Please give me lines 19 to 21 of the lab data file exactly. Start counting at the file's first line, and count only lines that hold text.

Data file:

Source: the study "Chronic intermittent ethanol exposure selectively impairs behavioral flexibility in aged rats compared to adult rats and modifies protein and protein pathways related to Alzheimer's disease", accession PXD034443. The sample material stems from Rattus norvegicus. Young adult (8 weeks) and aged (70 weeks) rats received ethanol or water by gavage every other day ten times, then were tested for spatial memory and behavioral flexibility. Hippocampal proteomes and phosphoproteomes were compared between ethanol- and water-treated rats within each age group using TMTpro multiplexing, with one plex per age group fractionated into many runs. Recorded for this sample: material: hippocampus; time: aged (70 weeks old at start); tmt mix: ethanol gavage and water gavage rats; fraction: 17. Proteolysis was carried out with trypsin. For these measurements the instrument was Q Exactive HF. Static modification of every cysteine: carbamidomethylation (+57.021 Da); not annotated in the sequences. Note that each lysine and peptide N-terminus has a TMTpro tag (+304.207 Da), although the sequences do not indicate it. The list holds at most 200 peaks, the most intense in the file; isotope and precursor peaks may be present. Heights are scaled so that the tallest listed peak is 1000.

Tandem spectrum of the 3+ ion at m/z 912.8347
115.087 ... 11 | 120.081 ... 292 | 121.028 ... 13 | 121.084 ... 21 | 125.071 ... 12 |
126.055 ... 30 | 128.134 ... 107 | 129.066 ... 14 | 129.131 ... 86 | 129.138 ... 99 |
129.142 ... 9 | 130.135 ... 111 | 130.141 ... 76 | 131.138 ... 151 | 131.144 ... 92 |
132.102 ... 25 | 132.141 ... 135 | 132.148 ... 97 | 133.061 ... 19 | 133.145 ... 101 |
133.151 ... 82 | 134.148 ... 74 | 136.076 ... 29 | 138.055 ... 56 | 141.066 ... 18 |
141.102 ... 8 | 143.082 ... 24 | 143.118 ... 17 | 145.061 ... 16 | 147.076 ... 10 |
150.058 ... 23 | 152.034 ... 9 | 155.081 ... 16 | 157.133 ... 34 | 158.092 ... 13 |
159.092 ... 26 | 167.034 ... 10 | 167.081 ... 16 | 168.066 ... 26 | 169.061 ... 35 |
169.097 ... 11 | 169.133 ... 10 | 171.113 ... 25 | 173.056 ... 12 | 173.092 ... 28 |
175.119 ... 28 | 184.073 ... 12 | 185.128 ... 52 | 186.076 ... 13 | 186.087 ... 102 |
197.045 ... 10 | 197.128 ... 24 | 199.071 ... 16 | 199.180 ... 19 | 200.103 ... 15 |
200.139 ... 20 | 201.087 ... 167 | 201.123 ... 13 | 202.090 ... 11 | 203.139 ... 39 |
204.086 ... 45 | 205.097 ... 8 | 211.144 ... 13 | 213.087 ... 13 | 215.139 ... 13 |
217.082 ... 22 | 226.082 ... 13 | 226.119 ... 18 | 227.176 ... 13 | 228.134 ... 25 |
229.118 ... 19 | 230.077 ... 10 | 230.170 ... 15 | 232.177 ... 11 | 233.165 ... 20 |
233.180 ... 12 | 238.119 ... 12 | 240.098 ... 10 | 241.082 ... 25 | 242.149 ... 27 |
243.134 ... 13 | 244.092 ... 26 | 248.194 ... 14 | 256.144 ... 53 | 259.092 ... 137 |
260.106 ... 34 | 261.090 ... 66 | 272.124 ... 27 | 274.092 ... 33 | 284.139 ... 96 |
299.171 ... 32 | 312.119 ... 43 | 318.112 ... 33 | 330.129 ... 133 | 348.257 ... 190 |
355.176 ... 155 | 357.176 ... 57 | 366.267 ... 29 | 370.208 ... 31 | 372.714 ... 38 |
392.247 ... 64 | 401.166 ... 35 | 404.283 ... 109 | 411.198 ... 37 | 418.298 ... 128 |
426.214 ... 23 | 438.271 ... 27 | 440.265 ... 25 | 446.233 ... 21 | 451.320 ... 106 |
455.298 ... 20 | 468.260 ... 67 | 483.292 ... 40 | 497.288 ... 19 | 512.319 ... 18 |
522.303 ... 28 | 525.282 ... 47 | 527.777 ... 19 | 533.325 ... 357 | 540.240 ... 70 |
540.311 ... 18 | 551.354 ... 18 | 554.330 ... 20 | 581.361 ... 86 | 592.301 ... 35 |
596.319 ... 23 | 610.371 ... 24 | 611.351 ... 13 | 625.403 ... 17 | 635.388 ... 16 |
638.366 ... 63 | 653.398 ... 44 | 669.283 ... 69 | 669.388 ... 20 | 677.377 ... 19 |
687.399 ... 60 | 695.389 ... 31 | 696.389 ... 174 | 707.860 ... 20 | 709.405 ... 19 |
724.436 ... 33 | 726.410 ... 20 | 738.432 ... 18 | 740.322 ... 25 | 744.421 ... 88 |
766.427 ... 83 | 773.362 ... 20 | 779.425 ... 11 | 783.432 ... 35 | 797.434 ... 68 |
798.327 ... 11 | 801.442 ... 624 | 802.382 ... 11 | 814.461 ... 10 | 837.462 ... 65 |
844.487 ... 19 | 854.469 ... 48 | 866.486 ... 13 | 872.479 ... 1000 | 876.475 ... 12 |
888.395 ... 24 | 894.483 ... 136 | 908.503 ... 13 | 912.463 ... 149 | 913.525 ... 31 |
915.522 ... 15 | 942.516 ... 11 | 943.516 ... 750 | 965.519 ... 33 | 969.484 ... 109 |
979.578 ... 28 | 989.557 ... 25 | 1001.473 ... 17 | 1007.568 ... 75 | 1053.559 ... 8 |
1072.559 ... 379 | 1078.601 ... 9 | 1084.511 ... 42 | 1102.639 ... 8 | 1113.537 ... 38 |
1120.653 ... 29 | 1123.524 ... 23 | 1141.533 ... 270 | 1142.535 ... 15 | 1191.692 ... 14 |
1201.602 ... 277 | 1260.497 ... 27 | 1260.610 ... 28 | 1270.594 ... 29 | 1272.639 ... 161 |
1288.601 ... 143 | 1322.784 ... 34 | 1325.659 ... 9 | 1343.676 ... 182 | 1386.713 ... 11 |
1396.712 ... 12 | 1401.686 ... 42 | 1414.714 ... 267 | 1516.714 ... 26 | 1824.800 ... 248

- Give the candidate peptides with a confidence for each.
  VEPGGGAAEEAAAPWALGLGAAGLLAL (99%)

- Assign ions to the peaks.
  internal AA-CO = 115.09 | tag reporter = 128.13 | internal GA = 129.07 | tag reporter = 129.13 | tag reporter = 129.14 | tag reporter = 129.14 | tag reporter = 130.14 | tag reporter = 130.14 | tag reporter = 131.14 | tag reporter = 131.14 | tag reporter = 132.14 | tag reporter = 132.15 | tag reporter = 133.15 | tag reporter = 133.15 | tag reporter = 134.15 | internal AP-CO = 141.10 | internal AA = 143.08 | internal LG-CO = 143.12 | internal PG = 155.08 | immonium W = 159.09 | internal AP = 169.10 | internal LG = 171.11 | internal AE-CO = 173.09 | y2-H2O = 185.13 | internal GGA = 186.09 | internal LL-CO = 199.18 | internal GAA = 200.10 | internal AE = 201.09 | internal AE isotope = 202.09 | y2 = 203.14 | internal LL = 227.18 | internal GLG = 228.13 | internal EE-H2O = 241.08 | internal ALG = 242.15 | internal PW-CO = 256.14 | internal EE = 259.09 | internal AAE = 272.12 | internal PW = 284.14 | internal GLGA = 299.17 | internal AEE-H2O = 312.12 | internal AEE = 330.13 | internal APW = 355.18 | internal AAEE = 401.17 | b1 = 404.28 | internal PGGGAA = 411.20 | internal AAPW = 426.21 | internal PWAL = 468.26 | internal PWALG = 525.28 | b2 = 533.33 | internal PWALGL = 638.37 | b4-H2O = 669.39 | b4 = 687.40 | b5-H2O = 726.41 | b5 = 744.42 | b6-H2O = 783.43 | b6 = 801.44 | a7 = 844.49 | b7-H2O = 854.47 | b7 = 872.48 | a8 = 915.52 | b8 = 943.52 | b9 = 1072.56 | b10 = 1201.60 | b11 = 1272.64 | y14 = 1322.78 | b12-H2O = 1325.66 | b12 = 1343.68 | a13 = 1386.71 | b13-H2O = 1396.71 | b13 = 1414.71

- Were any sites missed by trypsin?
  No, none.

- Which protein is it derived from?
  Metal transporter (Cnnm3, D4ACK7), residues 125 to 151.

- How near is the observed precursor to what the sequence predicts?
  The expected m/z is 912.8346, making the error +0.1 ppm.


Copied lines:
243.134 ... 13 | 244.092 ... 26 | 248.194 ... 14 | 256.144 ... 53 | 259.092 ... 137 |
260.106 ... 34 | 261.090 ... 66 | 272.124 ... 27 | 274.092 ... 33 | 284.139 ... 96 |
299.171 ... 32 | 312.119 ... 43 | 318.112 ... 33 | 330.129 ... 133 | 348.257 ... 190 |